The Corner

Those Rotten Politics

As Andrew Stiles notes below the president today lamented the the “politics” that brought about the 2010 GOP victory in the House made Washington worse. “The politics that swept [Boehner] into the Speakership were good for a mid-term election. They’re tough for governing.” 

Now of course, by “governing” what Obama means is “getting my way.”

But it’s a bit of a telling admission on Obama’s part. Here’s Obama after the election of Scott Brown to the U.S. Senate:

“Here’s my assessment of not just the vote in Massachusetts, but the mood around the country: The same thing that swept Scott Brown into office swept me into office. People are angry, and they’re frustrated. Not just because of what’s happened in the last year or two years, but what’s happened over the last eight years.”

And here’s Obama after the “shellacking” in 2010:

“I won the election in 2008, one of the reasons, I think, that people were excited about the campaign was the prospect that we would change how business is done in Washington,” he said. “And we were in such a hurry to get things done that we didn’t change how things got done. And I think that frustrated people.”

He also placed the blame for the outcome of the midterms on that “very tough decisions” made by his administration during his first two years in office on the stimulus package, the bank bailouts (which were first passed under President Bush) and the auto bailouts.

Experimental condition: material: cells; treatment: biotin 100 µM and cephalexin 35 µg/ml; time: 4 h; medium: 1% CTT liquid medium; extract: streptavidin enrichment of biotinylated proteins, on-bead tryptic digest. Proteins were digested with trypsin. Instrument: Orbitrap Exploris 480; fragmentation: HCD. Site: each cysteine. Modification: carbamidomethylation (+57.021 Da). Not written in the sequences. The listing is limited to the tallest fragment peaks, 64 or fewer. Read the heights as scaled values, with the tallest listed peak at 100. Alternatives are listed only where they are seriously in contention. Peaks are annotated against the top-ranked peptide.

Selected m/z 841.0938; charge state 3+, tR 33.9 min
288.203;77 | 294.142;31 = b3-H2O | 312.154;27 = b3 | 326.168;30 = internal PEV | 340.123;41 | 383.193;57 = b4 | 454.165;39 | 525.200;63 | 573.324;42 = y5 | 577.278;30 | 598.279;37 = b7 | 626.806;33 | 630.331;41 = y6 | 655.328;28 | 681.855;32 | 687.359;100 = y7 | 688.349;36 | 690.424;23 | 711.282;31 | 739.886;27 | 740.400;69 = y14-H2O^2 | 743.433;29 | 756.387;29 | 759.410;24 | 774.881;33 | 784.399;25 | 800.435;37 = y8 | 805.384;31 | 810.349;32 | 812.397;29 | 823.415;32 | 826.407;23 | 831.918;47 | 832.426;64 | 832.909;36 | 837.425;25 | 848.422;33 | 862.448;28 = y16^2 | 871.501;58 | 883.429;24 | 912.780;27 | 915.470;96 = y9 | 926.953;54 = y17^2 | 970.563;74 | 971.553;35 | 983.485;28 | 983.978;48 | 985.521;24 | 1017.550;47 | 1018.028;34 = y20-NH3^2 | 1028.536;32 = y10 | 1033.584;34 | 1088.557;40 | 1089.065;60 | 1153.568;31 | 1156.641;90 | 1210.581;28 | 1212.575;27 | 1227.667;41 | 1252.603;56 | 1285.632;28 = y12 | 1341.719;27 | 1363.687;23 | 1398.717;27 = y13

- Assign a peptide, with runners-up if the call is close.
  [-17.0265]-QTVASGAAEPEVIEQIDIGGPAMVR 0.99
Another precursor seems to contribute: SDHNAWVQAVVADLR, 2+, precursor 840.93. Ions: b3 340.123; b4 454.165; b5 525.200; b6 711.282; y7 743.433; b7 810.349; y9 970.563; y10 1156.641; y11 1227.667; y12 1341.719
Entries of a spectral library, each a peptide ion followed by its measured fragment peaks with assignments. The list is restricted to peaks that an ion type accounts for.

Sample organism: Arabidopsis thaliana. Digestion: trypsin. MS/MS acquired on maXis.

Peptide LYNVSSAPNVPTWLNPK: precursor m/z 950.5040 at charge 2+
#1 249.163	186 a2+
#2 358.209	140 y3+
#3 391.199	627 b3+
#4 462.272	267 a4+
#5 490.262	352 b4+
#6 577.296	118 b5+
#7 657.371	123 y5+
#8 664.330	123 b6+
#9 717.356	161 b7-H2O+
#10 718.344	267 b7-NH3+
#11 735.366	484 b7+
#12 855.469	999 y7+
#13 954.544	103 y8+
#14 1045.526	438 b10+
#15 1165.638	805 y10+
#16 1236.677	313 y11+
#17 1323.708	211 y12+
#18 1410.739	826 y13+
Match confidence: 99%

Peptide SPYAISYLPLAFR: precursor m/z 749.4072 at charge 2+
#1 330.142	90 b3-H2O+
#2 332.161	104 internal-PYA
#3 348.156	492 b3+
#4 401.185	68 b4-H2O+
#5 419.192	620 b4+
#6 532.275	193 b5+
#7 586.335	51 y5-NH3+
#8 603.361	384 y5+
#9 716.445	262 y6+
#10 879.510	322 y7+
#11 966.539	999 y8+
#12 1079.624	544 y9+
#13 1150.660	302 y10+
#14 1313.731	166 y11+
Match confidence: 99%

“I think people started looking at all this and it felt as if government was getting much more intrusive into people’s lives than they were accustomed to,” he said. “Now, the reason was, it was an emergency situation. But I think it’s understandable that folks said to themselves, ‘You know, maybe this is the agenda as opposed to a response to an emergency.’”

Continued the president: “And that’s something that I think, you know, everybody in the White House understood was a danger. We thought it was necessary. But, you know, I’m sympathetic to folks who looked at it and said, ‘This is looking like potential overreach.’”

He noted that the costs of the policies prompted people to say, “Gosh, we already have all this debt. We already have these big deficits. This is potentially going to compound it. And at what point are we going to get back to a situation where we’re doing what families all around the country do, which is make sure that if you spend something, you know how to pay for it, as opposed to racking up the credit card for the next generation?”

The first quote involves some delusion the second some admirable contrition. Now it seems that Obama’s real position is more worldly: Damn, elections are inconvenient.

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